Al Baculis died on January 22, 2007 in Seminole, Florida, where he had lived since his retirement in 1993.
René Balcer is an accomplished Emmy-winning director, writer and showrunner born in Montreal, QC on February 9, 1954. He attended Lower Canada College high school and Concordia University where he graduated in 1978 with a Bachelor of Arts in Communications Studies. He married three times, in 1981 to Diane McCarter(divorced in 1988); in 1992 to Lynne Hayashi(divorced 1998); and in 1999 to Carolyn Hsu-Balcer.
Balcer began his career as a journalist covering the Yom Kippur War and worked as an editor for various Canadian publications including the Physicians Management Manuals in 1978. He was involved in several documentary films produced by the National Film Board of Canada and collaborated with notable film producers and directors include Monte Hellman, Francis Ford Coppola, Steve Tisch and Mace Neufeld in the 1980s.
Balcer has written for prominent television series including Star Trek: The Next Generation, but is best known for his work writing, directing, and showrunning the television series Law & Order, Law & Order: Criminal Intent and Law & Order: Los Angeles. He helped create the latter two.
In 2011, Balcer collaborated with the Chinese artist Xu Bing on an exhibition entitled Tobacco Project Virginia at the Virginia Museum of Fine Arts, where his poem “Backbone” was featured.
Throughout his career, Balcer has been the recipient of several awards and certificates, including an Emmy (1997), a Peabody Award, a Writers Guild of America award, four Edgar Allan Poe Mystery Writers of America awards, and a Silver Gavel Award from the American Bar Association.
In 2004, Balcer was awarded Alumnus of the Year by Concordia University and in 2008 he received an honorary Doctorate of Laws (LLD) from Concordia, where he delivered the commencement address at the fall convocation.
Frank Barry was born on April 16, 1913 in London, UK and died on July 31, 2013 in Mississauga. During the war 1939-1945, he worked as an architectural draughtsman and served in the Royal Air Force, where he contributed a number of witty cartoons to the squadron newsletter. He met his wife, Patricia Rawlinson, in 1944 (while in he was in the RAF) and they married in northern India in 1945. They had two children, Ailsa and Christopher.
After the war, he studied painting and teaching at the Ealing School of Art in London, UK from 1946 to 1950. In 1950-51, he studied at Hornsey School of Art, also in London, England. From 1951 to 1963, he was an Art Master at the Carisbrooke Grammar School on the Isle of Wight, UK. He moved to Montreal with his family in 1963 and taught art at the Northmount High School. He entered Sir George Williams University and graduated with a MA in Art Education in 1969. He was appointed lecturer at the Faculty of Fine Arts at SGWU in 1967-1968 and was promoted assistant professor of Fine Arts (Art Education) in 1973. He retired in June 1978 but continued teaching as part-time lecturer until 1981-1982.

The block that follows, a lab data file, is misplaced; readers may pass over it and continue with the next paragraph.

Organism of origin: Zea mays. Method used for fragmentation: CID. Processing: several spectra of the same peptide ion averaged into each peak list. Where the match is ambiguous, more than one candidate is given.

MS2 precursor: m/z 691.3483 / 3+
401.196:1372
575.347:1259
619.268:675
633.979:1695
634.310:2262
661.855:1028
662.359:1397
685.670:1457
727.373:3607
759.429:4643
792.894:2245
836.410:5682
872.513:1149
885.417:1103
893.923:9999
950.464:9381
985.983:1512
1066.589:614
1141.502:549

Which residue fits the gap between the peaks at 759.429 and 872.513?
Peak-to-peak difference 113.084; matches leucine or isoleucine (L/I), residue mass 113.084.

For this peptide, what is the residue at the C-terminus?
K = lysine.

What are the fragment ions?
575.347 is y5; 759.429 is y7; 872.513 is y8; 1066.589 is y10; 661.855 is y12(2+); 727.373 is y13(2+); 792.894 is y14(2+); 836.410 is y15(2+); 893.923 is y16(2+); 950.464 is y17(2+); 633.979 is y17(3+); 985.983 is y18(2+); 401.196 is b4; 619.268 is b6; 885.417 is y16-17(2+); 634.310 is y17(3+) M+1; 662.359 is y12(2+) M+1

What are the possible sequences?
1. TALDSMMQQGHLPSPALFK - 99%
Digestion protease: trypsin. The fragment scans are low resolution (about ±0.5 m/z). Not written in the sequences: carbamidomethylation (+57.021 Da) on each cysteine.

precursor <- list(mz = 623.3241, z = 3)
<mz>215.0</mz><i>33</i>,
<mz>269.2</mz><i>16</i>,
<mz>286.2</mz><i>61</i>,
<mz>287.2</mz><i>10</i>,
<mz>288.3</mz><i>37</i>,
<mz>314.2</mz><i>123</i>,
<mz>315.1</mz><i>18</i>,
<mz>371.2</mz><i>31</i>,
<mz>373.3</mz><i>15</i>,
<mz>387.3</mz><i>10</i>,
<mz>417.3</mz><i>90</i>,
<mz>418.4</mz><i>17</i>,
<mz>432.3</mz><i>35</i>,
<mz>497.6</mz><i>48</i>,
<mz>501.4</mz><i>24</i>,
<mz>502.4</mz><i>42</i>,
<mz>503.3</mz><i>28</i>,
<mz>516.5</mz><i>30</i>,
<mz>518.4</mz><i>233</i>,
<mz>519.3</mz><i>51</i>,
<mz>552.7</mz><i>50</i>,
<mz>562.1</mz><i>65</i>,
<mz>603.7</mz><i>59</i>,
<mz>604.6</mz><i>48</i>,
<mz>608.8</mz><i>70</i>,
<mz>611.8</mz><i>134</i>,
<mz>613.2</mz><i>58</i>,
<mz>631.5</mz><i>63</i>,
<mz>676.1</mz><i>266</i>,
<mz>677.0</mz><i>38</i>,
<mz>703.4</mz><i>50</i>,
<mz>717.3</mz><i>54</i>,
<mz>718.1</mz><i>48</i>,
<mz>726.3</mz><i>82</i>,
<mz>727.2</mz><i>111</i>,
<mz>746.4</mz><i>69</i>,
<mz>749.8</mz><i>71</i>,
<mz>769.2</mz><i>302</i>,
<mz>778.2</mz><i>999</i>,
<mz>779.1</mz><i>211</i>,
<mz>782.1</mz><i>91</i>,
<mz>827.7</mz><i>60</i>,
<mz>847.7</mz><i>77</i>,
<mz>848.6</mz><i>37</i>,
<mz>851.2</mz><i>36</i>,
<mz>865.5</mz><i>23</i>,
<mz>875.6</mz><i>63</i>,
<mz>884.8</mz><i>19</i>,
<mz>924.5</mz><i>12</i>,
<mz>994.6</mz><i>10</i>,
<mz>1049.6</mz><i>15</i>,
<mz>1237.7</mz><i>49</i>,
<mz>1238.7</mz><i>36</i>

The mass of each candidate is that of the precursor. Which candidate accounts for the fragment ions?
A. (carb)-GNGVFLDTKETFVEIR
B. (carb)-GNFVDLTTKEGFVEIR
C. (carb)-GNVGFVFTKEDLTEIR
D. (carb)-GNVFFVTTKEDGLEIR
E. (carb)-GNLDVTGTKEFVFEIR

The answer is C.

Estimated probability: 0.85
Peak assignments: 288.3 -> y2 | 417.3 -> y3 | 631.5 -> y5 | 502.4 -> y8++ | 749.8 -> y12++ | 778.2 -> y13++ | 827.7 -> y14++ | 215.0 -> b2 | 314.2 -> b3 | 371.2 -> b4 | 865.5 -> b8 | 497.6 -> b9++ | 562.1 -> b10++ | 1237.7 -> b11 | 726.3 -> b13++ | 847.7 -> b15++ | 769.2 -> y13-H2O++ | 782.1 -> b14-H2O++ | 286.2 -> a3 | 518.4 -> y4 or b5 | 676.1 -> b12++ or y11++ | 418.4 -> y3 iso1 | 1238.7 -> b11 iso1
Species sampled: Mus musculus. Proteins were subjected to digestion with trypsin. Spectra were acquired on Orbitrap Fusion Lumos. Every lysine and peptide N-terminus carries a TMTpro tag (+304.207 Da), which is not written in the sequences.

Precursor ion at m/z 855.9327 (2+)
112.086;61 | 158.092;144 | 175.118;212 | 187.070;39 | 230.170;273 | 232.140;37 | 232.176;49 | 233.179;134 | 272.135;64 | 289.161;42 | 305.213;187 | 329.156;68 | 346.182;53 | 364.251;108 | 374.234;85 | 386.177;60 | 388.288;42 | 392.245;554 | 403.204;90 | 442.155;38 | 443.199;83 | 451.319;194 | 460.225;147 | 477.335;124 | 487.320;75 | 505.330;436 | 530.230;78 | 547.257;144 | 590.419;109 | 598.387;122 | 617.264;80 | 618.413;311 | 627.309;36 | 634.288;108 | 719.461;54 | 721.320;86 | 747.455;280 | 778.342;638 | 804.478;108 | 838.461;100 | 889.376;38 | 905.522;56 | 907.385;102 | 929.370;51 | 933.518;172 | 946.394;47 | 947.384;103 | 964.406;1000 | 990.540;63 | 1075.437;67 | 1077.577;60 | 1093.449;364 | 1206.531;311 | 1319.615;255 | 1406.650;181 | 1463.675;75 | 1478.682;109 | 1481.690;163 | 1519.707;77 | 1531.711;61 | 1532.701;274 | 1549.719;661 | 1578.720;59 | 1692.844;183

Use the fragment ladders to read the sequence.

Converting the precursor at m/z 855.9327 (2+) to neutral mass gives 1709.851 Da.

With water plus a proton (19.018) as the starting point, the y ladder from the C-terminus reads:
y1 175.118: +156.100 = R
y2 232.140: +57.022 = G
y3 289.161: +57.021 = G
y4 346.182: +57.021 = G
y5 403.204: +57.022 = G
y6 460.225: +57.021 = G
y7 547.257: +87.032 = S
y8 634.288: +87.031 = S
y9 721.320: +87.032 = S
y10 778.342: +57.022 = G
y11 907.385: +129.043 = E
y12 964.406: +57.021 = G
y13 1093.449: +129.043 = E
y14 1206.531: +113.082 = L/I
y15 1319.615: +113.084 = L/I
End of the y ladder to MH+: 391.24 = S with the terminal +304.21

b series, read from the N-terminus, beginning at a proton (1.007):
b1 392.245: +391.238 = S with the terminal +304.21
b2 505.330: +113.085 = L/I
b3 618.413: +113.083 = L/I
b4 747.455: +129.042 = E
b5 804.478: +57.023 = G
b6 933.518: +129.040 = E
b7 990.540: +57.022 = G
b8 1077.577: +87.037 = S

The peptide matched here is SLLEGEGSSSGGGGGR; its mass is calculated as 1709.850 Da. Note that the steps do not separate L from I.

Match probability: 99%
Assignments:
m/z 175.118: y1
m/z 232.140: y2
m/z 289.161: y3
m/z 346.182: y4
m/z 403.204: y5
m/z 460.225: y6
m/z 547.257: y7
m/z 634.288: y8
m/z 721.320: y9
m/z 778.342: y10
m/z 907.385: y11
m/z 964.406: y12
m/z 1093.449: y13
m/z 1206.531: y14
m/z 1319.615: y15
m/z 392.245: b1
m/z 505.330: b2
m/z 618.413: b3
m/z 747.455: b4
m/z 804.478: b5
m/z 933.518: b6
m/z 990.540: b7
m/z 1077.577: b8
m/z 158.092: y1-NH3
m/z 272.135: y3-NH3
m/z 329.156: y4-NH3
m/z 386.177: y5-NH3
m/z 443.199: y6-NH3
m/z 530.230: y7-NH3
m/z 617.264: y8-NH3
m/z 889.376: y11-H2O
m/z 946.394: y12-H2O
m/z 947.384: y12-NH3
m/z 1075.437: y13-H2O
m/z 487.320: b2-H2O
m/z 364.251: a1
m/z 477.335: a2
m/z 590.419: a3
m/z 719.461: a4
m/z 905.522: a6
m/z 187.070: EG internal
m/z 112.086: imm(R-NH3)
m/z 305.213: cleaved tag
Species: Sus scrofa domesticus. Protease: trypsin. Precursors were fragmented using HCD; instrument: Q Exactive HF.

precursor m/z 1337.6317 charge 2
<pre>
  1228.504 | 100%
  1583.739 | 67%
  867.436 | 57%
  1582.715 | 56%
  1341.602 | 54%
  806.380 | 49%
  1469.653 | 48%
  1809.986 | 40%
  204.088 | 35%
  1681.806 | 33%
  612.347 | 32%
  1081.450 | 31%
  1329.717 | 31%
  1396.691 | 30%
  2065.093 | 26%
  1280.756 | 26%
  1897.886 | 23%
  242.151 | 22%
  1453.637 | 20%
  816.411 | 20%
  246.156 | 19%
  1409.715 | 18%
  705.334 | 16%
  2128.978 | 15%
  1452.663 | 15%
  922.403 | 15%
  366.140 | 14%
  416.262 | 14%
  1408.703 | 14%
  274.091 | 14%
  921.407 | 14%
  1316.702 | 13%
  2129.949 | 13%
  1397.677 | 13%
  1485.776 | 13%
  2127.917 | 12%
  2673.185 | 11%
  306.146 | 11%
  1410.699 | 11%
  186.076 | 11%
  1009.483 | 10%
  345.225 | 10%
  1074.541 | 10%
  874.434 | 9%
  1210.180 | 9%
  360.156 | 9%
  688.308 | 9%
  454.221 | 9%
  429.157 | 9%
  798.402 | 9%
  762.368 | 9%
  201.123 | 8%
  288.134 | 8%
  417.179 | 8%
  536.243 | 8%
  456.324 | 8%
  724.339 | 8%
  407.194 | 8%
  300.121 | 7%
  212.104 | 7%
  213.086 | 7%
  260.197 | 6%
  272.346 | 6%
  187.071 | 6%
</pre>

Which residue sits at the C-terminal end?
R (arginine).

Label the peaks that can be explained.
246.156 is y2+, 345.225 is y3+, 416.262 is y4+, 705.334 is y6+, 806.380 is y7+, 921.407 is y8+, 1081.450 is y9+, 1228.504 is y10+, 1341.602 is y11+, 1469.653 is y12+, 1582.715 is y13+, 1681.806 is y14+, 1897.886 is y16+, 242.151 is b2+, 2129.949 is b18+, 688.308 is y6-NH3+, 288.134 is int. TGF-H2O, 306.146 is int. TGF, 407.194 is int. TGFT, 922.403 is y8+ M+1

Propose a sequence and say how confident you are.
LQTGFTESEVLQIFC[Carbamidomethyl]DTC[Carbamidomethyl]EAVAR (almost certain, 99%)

Clarence S. Bayne joined Sir George Williams University in 1966 as a lecturer in statistics after completing his Master and PhD at McGill University. From 1967 to 1969, he was a Lecturer in quantitative methods; in 1969 he was appointed Assistant Professor of quantitative methods. Following the merger of Sir George Williams and Loyola College to form Concordia University in 1974, he was appointed Associate Professor of quantitative methods. In 1987, he was made Associate Professor of decision sciences and management information systems. He received his Full Professor title in June 2001. He was the Director of the Diploma in Administration/Diploma in Sport Administration (DIA/DSA) program from 1991 to 2006 and served on many university committees, task forces and councils. Bayne’s research focuses on forecasting and sampling theory. He has been an advocate for the Black community in Montreal.
- Bayne sat on the committee to investigate the charges against Perry Anderson in December 1968. The biology professor had been charged with racism by the then-Principal of Sir George Williams University, D. B. Clarke. Bayne would resign publicly from the committee on January 22, 1969, citing the lack of guidelines and procedures of the committee and expressing concerns regarding the overall role of the University towards the Black community.
- Bayne was instrumental in the foundation of Montreal’s Black Theatre Workshop in 1969. He has been president and executive director of the company created to offer opportunities to black actors.